How “Fashion Therapy” Can Help You Live Your Best Life

I wanted to write an article about elegance initially, and the way I use it to feel good about myself. But upon deeper reflection, I realized that elegance is essentially just a fashion choice and the point I am trying to make is that fashion can change your perception of yourself and influence your mood. Usually, this can have a positive effect if you love what you’re wearing but it can also have the opposite effect if you don’t.

Kaleidoscope, 1960 – © Erwin Blumenfeld

According to a study conducted by cognitive psychologists Hajo Adam and Adam Galinksy from Northwestern University, there’s a particular term used to describe the psychology behind the effects of clothing upon the individual that wears them:

“Enclothed cognition –  the systematic influence of clothes on the wearer’s psychological processes and behavioral tendencies. “ – Adam, H. & Galinsky, A. D. (In Press). Enclothed Cognition. Journal of Experimental Social Psychology.

Fashion can mean different things to different people. It could only be a way of fulfilling an essential need to protect oneself from exposure to the elements, a simple matter of functionality. Throughout history, fashion also had a decoration purpose and a meaning attached to it: from status, occupation, gender identity, sexuality to self expression and beyond.

Today’s fashion still includes all of those elements and has evolved into a fluid concept that is more liberating than ever before – more and more rules get broken, concepts are constantly revamped and presented from a new and fresh perspective. What I love about living in this age of fashion is the fact that people are inclined to play and experiment more with their personal style as a means to express themselves and “wear” their power. Whilst you will still get the odd insistent stares on the bus, or unrequested opinions about your look from strangers on the street, it is safer than ever to go out on the street in what conservative people might consider “obnoxious outfits”.   

Another thing that I love about today’s fashion is how the society standards shifted into a more accepting and tolerant perspective for women who are not into the stereotypical feminine clothing, make-up or hairdos. Just because you have a vagina and identify as a woman, it doesn’t mean that you have to like the “girly” aesthetic. After all, femininity is more than how you look and it’s something you should be free to express (or not) however you want. And speaking of femininity – I am also happy to see that men who share some characteristics that are labeled as “feminine” have also become more accepted socially. It baffles me that it took centuries of discrimination and forcing people to be what society wants them to be to get here, but I am thankful and pleased to see that things are changing for the better.

I think everyone who loves to experiment with their personal style shares a love for beautiful things, for color and shapes, and enjoys finding creative ways to come up with looks as a means of expression. The good thing is that it’s not a matter of money or status anymore to create a fabulous look – a little creativity can go a long way even if all your clothes are second hand. You can look expensive and be glamorous if you want even if you are poor as fuck (been there, done that).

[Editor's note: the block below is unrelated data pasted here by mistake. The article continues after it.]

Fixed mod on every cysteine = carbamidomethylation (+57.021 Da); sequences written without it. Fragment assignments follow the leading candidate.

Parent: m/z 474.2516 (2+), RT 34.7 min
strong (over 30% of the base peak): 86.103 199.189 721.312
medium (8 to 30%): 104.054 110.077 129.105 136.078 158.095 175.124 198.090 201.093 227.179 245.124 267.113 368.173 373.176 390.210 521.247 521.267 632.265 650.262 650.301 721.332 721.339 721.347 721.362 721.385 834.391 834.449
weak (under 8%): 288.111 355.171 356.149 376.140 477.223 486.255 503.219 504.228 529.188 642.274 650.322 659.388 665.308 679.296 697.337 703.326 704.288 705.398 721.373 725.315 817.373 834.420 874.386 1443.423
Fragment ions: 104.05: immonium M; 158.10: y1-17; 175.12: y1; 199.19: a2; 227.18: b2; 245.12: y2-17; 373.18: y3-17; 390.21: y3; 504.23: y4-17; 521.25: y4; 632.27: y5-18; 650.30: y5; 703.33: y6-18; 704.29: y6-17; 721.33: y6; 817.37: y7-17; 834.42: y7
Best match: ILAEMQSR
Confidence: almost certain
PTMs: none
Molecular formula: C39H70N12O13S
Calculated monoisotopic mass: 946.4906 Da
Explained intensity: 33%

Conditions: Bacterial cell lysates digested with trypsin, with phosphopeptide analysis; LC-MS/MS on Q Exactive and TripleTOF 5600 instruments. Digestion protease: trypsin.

Personal style will not only influence the way you see yourself, but also the way others perceive you. This can be a good thing that you can use in your advantage – clothes that fit well and compliment your figure will definitely make you appear more confident and powerful because you will actually feel that way.  

Have you noticed how your fashion choices influence your mood?

Does wearing particular items of clothing make you feel like the best version of yourself?

Before going more in depth, I just want to say that you have to constantly work on what’s going on on the inside in order to feel and look great on the outside. No amount of fancy clothes, accessories, make-up or hairspray will cover your insecurities, anxiety or sadness. However, you don’t have to wait until you “fixed” yourself in order to live your best,  fashionable life. Clothing can help you compliment your mood or change it for the better. It won’t be magic, but I can assure you it will be a fun, soothing experience.

In terms of developing a personal style, I was a late bloomer – especially because I didn’t get to choose my wardrobe until my late teenage years. On a conscious level, I was already fascinated with the femininity and fierceness I saw in old photographs of my late mother – she wasn’t a “standard beauty”, but she was elegant all the time. Her clothes complimented her silhouette, she didn’t shy away from patterns and color in her looks. She also wore a lot of clip-on earrings and beaded necklaces that complimented her outfits. My grandma, on my father’s side, was also a very elegant woman throughout her life and her looks were a little more on the sober side, but still classy nonetheless. These women were not “traditional beauties” and nor am I, but they were career focused and the main breadwinners in their families. Their jobs and subsequent dress codes shaped their fashion style – my mother was a language school teacher and my grandma was a primary doctor. Interestingly enough, they never wore any make-up other than lipstick as far as I know – but I guess that was a choice based on the idea that make-up ages your skin faster. Anyway, knowing their life stories and seeing those old photographs of them inspired me to become a career oriented woman and pursue my own fashion style. And as a romantic at heart, it does make me feel closer to them whenever I dress up elegantly and glam-up my look.